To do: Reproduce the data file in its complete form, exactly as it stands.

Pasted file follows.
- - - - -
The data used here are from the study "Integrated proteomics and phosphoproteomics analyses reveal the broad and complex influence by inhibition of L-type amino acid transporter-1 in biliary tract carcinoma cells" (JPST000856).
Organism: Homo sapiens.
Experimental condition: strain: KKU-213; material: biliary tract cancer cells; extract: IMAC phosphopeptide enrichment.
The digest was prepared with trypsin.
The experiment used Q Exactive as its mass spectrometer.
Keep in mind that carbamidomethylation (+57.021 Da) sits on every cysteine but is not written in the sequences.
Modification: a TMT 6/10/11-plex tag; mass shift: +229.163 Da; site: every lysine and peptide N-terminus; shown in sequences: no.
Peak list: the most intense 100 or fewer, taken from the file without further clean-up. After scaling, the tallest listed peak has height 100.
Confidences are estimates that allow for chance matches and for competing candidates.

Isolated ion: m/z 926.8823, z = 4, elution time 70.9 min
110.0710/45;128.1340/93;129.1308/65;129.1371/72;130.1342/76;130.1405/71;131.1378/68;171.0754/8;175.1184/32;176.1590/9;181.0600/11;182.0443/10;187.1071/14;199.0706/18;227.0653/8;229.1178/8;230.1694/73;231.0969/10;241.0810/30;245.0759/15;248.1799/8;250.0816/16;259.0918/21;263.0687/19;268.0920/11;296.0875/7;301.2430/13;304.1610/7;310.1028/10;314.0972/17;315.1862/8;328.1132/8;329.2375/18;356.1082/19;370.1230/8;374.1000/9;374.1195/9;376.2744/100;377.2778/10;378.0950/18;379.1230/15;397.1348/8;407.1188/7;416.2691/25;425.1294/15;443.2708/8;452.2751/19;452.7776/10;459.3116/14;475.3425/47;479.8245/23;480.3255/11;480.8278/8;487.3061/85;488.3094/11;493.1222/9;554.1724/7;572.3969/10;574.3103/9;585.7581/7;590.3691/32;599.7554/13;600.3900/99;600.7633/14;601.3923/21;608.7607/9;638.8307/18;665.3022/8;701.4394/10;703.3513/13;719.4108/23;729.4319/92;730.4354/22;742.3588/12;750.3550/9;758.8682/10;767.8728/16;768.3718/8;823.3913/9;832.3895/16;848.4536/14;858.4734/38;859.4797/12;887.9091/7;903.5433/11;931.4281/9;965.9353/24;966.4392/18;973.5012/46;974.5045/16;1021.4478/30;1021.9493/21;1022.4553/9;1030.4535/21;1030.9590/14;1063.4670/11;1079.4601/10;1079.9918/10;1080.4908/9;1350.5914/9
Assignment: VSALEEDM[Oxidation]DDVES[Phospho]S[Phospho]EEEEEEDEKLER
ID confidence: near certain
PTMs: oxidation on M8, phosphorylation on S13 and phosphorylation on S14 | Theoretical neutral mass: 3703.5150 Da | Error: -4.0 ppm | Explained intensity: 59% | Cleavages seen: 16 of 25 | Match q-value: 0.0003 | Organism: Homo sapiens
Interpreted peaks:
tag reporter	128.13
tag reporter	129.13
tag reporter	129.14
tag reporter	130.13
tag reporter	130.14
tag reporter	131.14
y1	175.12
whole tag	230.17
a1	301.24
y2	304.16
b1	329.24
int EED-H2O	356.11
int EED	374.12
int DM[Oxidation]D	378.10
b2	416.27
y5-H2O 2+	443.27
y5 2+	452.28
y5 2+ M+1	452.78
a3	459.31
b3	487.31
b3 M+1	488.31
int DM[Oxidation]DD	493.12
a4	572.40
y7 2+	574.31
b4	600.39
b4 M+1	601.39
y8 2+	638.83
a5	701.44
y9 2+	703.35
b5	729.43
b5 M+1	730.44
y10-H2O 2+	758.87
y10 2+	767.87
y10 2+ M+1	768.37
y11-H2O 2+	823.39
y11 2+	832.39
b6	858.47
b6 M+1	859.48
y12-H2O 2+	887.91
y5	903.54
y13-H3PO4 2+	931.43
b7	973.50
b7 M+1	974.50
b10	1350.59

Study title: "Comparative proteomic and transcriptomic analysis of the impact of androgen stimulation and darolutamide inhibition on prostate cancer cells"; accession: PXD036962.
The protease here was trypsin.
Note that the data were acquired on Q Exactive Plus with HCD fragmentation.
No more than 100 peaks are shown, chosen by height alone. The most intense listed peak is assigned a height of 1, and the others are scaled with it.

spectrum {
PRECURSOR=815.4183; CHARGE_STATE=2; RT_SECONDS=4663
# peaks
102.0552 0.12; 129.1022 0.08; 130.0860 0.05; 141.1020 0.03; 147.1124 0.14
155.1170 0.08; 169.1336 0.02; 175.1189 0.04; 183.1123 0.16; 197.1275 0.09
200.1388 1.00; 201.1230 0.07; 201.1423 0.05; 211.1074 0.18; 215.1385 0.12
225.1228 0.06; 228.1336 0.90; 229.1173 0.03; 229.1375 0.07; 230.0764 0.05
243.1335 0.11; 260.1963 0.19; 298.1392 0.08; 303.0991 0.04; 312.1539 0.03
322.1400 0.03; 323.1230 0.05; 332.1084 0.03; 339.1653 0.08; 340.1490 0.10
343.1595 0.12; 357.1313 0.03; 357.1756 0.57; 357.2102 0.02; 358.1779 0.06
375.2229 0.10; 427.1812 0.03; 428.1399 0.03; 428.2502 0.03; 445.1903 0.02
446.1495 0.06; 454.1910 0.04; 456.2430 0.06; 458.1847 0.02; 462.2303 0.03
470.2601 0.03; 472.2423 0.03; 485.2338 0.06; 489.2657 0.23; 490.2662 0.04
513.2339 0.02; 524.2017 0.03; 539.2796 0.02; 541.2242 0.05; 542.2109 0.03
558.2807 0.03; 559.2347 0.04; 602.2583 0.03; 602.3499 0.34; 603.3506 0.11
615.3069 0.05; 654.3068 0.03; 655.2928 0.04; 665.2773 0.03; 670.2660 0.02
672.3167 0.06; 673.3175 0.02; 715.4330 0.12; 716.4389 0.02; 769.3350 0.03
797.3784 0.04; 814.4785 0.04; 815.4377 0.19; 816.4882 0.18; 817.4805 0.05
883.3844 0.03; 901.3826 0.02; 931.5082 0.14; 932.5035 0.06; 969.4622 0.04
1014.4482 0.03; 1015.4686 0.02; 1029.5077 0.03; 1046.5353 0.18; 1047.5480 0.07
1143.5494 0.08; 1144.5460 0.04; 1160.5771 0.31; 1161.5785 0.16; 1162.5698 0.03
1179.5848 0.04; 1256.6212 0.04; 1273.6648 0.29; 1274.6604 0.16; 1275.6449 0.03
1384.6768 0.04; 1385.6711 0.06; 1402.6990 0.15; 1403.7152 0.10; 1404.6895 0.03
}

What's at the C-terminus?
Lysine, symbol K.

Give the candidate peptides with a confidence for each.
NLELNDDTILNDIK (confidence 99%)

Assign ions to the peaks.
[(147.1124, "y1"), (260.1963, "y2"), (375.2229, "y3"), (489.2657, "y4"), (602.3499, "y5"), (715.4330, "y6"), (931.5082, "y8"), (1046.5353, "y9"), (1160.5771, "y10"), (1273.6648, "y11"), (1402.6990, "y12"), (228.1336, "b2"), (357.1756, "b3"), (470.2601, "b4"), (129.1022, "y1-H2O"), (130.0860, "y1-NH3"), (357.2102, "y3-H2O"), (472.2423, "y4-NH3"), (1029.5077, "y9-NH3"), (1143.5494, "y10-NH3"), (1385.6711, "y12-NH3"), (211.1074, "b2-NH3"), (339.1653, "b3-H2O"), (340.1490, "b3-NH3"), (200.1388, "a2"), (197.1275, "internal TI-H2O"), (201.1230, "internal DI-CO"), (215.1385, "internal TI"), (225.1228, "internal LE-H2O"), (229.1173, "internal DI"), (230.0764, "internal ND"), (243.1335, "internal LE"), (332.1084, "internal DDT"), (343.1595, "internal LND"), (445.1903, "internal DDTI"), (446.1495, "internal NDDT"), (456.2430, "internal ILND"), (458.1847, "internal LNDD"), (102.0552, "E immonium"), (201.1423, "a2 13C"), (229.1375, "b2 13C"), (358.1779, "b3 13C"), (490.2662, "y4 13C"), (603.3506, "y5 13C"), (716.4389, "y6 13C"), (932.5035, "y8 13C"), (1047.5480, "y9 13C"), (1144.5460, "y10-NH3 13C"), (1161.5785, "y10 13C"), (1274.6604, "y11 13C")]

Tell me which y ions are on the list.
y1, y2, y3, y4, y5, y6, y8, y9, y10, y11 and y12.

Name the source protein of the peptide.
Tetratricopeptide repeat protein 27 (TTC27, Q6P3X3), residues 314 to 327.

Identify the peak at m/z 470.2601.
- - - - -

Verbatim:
The data used here are from the study "Integrated proteomics and phosphoproteomics analyses reveal the broad and complex influence by inhibition of L-type amino acid transporter-1 in biliary tract carcinoma cells" (JPST000856).
Organism: Homo sapiens.
Experimental condition: strain: KKU-213; material: biliary tract cancer cells; extract: IMAC phosphopeptide enrichment.
The digest was prepared with trypsin.
The experiment used Q Exactive as its mass spectrometer.
Keep in mind that carbamidomethylation (+57.021 Da) sits on every cysteine but is not written in the sequences.
Modification: a TMT 6/10/11-plex tag; mass shift: +229.163 Da; site: every lysine and peptide N-terminus; shown in sequences: no.
Peak list: the most intense 100 or fewer, taken from the file without further clean-up. After scaling, the tallest listed peak has height 100.
Confidences are estimates that allow for chance matches and for competing candidates.

Isolated ion: m/z 926.8823, z = 4, elution time 70.9 min
110.0710/45;128.1340/93;129.1308/65;129.1371/72;130.1342/76;130.1405/71;131.1378/68;171.0754/8;175.1184/32;176.1590/9;181.0600/11;182.0443/10;187.1071/14;199.0706/18;227.0653/8;229.1178/8;230.1694/73;231.0969/10;241.0810/30;245.0759/15;248.1799/8;250.0816/16;259.0918/21;263.0687/19;268.0920/11;296.0875/7;301.2430/13;304.1610/7;310.1028/10;314.0972/17;315.1862/8;328.1132/8;329.2375/18;356.1082/19;370.1230/8;374.1000/9;374.1195/9;376.2744/100;377.2778/10;378.0950/18;379.1230/15;397.1348/8;407.1188/7;416.2691/25;425.1294/15;443.2708/8;452.2751/19;452.7776/10;459.3116/14;475.3425/47;479.8245/23;480.3255/11;480.8278/8;487.3061/85;488.3094/11;493.1222/9;554.1724/7;572.3969/10;574.3103/9;585.7581/7;590.3691/32;599.7554/13;600.3900/99;600.7633/14;601.3923/21;608.7607/9;638.8307/18;665.3022/8;701.4394/10;703.3513/13;719.4108/23;729.4319/92;730.4354/22;742.3588/12;750.3550/9;758.8682/10;767.8728/16;768.3718/8;823.3913/9;832.3895/16;848.4536/14;858.4734/38;859.4797/12;887.9091/7;903.5433/11;931.4281/9;965.9353/24;966.4392/18;973.5012/46;974.5045/16;1021.4478/30;1021.9493/21;1022.4553/9;1030.4535/21;1030.9590/14;1063.4670/11;1079.4601/10;1079.9918/10;1080.4908/9;1350.5914/9
Assignment: VSALEEDM[Oxidation]DDVES[Phospho]S[Phospho]EEEEEEDEKLER
ID confidence: near certain
PTMs: oxidation on M8, phosphorylation on S13 and phosphorylation on S14 | Theoretical neutral mass: 3703.5150 Da | Error: -4.0 ppm | Explained intensity: 59% | Cleavages seen: 16 of 25 | Match q-value: 0.0003 | Organism: Homo sapiens
Interpreted peaks:
tag reporter	128.13
tag reporter	129.13
tag reporter	129.14
tag reporter	130.13
tag reporter	130.14
tag reporter	131.14
y1	175.12
whole tag	230.17
a1	301.24
y2	304.16
b1	329.24
int EED-H2O	356.11
int EED	374.12
int DM[Oxidation]D	378.10
b2	416.27
y5-H2O 2+	443.27
y5 2+	452.28
y5 2+ M+1	452.78
a3	459.31
b3	487.31
b3 M+1	488.31
int DM[Oxidation]DD	493.12
a4	572.40
y7 2+	574.31
b4	600.39
b4 M+1	601.39
y8 2+	638.83
a5	701.44
y9 2+	703.35
b5	729.43
b5 M+1	730.44
y10-H2O 2+	758.87
y10 2+	767.87
y10 2+ M+1	768.37
y11-H2O 2+	823.39
y11 2+	832.39
b6	858.47
b6 M+1	859.48
y12-H2O 2+	887.91
y5	903.54
y13-H3PO4 2+	931.43
b7	973.50
b7 M+1	974.50
b10	1350.59

Study title: "Comparative proteomic and transcriptomic analysis of the impact of androgen stimulation and darolutamide inhibition on prostate cancer cells"; accession: PXD036962.
The protease here was trypsin.
Note that the data were acquired on Q Exactive Plus with HCD fragmentation.
No more than 100 peaks are shown, chosen by height alone. The most intense listed peak is assigned a height of 1, and the others are scaled with it.

spectrum {
PRECURSOR=815.4183; CHARGE_STATE=2; RT_SECONDS=4663
# peaks
102.0552 0.12; 129.1022 0.08; 130.0860 0.05; 141.1020 0.03; 147.1124 0.14
155.1170 0.08; 169.1336 0.02; 175.1189 0.04; 183.1123 0.16; 197.1275 0.09
200.1388 1.00; 201.1230 0.07; 201.1423 0.05; 211.1074 0.18; 215.1385 0.12
225.1228 0.06; 228.1336 0.90; 229.1173 0.03; 229.1375 0.07; 230.0764 0.05
243.1335 0.11; 260.1963 0.19; 298.1392 0.08; 303.0991 0.04; 312.1539 0.03
322.1400 0.03; 323.1230 0.05; 332.1084 0.03; 339.1653 0.08; 340.1490 0.10
343.1595 0.12; 357.1313 0.03; 357.1756 0.57; 357.2102 0.02; 358.1779 0.06
375.2229 0.10; 427.1812 0.03; 428.1399 0.03; 428.2502 0.03; 445.1903 0.02
446.1495 0.06; 454.1910 0.04; 456.2430 0.06; 458.1847 0.02; 462.2303 0.03
470.2601 0.03; 472.2423 0.03; 485.2338 0.06; 489.2657 0.23; 490.2662 0.04
513.2339 0.02; 524.2017 0.03; 539.2796 0.02; 541.2242 0.05; 542.2109 0.03
558.2807 0.03; 559.2347 0.04; 602.2583 0.03; 602.3499 0.34; 603.3506 0.11
615.3069 0.05; 654.3068 0.03; 655.2928 0.04; 665.2773 0.03; 670.2660 0.02
672.3167 0.06; 673.3175 0.02; 715.4330 0.12; 716.4389 0.02; 769.3350 0.03
797.3784 0.04; 814.4785 0.04; 815.4377 0.19; 816.4882 0.18; 817.4805 0.05
883.3844 0.03; 901.3826 0.02; 931.5082 0.14; 932.5035 0.06; 969.4622 0.04
1014.4482 0.03; 1015.4686 0.02; 1029.5077 0.03; 1046.5353 0.18; 1047.5480 0.07
1143.5494 0.08; 1144.5460 0.04; 1160.5771 0.31; 1161.5785 0.16; 1162.5698 0.03
1179.5848 0.04; 1256.6212 0.04; 1273.6648 0.29; 1274.6604 0.16; 1275.6449 0.03
1384.6768 0.04; 1385.6711 0.06; 1402.6990 0.15; 1403.7152 0.10; 1404.6895 0.03
}

What's at the C-terminus?
Lysine, symbol K.

Give the candidate peptides with a confidence for each.
NLELNDDTILNDIK (confidence 99%)

Assign ions to the peaks.
[(147.1124, "y1"), (260.1963, "y2"), (375.2229, "y3"), (489.2657, "y4"), (602.3499, "y5"), (715.4330, "y6"), (931.5082, "y8"), (1046.5353, "y9"), (1160.5771, "y10"), (1273.6648, "y11"), (1402.6990, "y12"), (228.1336, "b2"), (357.1756, "b3"), (470.2601, "b4"), (129.1022, "y1-H2O"), (130.0860, "y1-NH3"), (357.2102, "y3-H2O"), (472.2423, "y4-NH3"), (1029.5077, "y9-NH3"), (1143.5494, "y10-NH3"), (1385.6711, "y12-NH3"), (211.1074, "b2-NH3"), (339.1653, "b3-H2O"), (340.1490, "b3-NH3"), (200.1388, "a2"), (197.1275, "internal TI-H2O"), (201.1230, "internal DI-CO"), (215.1385, "internal TI"), (225.1228, "internal LE-H2O"), (229.1173, "internal DI"), (230.0764, "internal ND"), (243.1335, "internal LE"), (332.1084, "internal DDT"), (343.1595, "internal LND"), (445.1903, "internal DDTI"), (446.1495, "internal NDDT"), (456.2430, "internal ILND"), (458.1847, "internal LNDD"), (102.0552, "E immonium"), (201.1423, "a2 13C"), (229.1375, "b2 13C"), (358.1779, "b3 13C"), (490.2662, "y4 13C"), (603.3506, "y5 13C"), (716.4389, "y6 13C"), (932.5035, "y8 13C"), (1047.5480, "y9 13C"), (1144.5460, "y10-NH3 13C"), (1161.5785, "y10 13C"), (1274.6604, "y11 13C")]

Tell me which y ions are on the list.
y1, y2, y3, y4, y5, y6, y8, y9, y10, y11 and y12.

Name the source protein of the peptide.
Tetratricopeptide repeat protein 27 (TTC27, Q6P3X3), residues 314 to 327.

Identify the peak at m/z 470.2601.